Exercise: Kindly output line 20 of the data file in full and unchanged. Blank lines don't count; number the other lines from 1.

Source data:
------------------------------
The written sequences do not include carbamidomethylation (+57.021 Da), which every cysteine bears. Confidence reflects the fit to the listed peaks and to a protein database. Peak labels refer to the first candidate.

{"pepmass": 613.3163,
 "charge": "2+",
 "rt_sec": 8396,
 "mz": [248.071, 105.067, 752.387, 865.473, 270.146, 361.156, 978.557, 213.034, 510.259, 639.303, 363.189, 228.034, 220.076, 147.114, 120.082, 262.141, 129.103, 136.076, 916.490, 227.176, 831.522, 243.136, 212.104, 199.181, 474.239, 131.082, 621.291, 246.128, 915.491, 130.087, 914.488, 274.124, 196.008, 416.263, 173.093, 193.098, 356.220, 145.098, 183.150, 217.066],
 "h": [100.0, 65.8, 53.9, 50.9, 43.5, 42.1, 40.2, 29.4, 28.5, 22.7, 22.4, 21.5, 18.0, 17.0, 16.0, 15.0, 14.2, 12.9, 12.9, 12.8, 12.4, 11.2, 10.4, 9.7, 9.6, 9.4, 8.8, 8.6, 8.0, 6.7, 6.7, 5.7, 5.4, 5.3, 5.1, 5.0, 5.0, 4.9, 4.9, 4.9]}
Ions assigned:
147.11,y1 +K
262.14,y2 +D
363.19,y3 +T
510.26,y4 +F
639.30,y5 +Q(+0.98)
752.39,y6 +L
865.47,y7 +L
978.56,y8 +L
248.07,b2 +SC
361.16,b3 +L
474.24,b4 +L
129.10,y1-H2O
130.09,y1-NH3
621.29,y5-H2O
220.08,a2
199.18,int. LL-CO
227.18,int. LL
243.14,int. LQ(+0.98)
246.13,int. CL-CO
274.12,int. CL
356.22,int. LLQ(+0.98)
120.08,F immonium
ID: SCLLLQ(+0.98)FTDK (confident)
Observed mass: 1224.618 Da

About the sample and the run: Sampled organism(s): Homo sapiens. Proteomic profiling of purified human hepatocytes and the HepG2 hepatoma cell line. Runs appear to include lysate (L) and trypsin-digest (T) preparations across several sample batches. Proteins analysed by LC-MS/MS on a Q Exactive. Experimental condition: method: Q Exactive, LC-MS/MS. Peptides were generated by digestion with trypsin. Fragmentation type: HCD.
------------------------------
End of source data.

130.09,y1-NH3